RSPCA Re-Launches #NoFunAtTheFair Goldfish Campaign

The UK’s largest animal welfare charity has re-launched its #NoFunAtTheFair campaign against goldfish as prizes.

  • New data shows the continued shock of the public at pets being given as prizes.
  • RSPCA says winning pets should be a thing of the past, but it isn’t – yet.
  • Goldfish as prizes are already illegal in Scotland but not in England, Wales, or Northern Ireland.

The RSPCA, the UK’s largest animal welfare charity, is once again calling for an outright ban on giving away pets as prizes. The organisation has long campaigned against the tradition of giving away goldfish as funfair prizes. It’s these goldfish that have inspired the RSPCA’s ongoing and recently re-launched #NoFunAtTheFair campaign.

Public Shock at Pets as Prizes

A recent RSPCA survey found that over 80% of people polled were shocked by the ongoing legality of the practice of giving away live goldfish as prizes. Some local authorities have taken it upon themselves to ban giving pets away as prizes – including goldfish. However, many more have yet to do so, leaving fair operators and others free to continue giving away goldfish across much of the UK.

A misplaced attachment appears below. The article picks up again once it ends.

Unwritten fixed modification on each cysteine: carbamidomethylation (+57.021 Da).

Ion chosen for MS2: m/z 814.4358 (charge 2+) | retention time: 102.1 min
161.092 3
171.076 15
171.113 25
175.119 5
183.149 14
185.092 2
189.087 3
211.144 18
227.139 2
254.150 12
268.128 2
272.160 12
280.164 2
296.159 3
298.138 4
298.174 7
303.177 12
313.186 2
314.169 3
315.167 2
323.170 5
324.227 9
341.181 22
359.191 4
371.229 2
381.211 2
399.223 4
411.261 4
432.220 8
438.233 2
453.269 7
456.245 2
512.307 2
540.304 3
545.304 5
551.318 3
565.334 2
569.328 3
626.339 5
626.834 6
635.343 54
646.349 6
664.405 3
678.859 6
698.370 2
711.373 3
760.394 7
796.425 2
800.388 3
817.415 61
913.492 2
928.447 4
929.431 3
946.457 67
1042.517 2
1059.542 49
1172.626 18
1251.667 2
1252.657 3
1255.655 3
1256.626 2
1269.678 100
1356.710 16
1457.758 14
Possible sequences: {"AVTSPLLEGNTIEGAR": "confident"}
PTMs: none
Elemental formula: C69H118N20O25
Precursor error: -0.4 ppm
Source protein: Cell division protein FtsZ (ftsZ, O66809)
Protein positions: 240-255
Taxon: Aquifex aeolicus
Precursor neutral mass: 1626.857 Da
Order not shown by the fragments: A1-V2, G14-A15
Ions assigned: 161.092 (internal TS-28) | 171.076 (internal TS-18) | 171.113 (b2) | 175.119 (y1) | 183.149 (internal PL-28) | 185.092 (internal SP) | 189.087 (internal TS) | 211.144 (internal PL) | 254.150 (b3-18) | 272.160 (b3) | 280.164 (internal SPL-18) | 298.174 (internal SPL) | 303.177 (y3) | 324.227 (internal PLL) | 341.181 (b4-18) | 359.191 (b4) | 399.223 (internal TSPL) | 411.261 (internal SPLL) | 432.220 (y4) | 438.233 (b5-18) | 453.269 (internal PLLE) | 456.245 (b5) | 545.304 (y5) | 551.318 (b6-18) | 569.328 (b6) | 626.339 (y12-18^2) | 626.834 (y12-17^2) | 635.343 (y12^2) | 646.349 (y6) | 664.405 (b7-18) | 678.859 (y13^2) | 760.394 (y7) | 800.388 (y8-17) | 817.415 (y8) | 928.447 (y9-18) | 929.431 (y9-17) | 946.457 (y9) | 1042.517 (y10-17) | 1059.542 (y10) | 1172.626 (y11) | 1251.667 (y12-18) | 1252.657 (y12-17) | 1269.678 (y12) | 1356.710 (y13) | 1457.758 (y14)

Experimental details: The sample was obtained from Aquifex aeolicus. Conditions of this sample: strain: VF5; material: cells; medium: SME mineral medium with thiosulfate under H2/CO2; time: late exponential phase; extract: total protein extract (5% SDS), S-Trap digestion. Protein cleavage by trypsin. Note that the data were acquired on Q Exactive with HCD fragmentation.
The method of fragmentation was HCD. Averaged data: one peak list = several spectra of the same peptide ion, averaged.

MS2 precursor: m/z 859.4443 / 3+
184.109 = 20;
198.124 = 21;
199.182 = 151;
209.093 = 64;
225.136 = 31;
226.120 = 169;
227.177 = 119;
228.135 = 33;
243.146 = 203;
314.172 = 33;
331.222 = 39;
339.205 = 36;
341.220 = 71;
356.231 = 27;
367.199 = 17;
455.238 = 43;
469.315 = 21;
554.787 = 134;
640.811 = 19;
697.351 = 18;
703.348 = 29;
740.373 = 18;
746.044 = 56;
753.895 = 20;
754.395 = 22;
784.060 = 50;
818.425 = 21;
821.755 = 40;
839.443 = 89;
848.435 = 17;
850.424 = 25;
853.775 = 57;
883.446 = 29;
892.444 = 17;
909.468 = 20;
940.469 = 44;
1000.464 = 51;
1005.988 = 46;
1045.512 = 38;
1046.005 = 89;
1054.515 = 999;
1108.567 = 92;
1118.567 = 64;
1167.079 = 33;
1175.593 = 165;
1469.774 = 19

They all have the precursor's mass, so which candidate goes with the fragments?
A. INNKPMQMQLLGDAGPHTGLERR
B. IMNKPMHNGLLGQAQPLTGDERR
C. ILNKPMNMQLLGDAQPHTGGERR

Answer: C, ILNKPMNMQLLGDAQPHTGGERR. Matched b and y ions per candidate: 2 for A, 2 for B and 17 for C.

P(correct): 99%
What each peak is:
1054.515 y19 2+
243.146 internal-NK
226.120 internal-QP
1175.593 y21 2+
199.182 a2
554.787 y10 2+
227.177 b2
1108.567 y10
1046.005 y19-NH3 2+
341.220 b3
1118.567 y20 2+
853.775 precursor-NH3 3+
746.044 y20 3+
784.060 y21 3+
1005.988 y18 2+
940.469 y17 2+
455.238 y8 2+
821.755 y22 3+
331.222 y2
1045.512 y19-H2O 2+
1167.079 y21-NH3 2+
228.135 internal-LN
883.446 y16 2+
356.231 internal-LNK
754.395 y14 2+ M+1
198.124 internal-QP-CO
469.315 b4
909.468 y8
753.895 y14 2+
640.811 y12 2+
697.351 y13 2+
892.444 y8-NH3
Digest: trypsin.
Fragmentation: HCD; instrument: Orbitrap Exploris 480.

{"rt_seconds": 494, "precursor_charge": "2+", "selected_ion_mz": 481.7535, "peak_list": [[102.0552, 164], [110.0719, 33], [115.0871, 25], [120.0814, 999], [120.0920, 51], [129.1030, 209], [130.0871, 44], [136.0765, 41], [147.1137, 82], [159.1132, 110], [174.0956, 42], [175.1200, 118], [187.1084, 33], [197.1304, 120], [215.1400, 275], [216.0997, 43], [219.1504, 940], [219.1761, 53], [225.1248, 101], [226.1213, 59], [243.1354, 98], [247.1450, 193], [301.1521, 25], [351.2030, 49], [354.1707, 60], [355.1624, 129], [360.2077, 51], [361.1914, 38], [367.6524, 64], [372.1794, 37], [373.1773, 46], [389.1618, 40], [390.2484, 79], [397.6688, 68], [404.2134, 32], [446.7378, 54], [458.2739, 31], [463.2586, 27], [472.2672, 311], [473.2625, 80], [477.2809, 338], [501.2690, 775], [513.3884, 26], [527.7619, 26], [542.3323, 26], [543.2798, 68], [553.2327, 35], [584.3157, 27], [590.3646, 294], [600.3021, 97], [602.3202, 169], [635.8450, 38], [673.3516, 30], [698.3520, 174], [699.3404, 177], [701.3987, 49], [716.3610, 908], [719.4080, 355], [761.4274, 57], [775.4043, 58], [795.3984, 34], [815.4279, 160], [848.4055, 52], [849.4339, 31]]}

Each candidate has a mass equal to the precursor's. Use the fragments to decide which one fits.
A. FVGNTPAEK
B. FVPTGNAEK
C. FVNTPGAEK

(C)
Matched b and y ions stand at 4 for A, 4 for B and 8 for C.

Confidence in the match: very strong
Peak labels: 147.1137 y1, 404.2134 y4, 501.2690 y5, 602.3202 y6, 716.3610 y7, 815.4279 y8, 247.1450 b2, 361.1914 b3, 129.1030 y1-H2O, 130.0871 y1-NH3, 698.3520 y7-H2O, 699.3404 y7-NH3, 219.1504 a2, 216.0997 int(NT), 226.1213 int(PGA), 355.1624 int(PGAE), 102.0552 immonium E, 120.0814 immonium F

Late last week, the animal welfare charity officially re-launched its #NoFunAtTheFair campaign for summer 2023. The campaign calls for the outdated practice of goldfish—and potentially other small pets—being handed out as prizes to be banned outright in England, Wales, and Northern Ireland.

Already Banned in Scotland

Goldfish as prizes are already banned in Scotland. Since 2016, it’s been illegal to offer or give goldfish in bags at funfairs anywhere north of the border.

Meanwhile, across England, Wales, and Northern Ireland, around 50 local authorities have banned pets as prizes in the last two years. But with more than 300 local authorities nationwide in total, there are still many others that must follow suit to see the practice resigned to the history books once and for all.

The RSPCA is therefore urging concerned members of the public to ask their local councils to ban pets being given away as prizes on council-owned land, if they haven’t already. People can also write to their local government representative or representatives asking for wider change across the board, the charity suggests.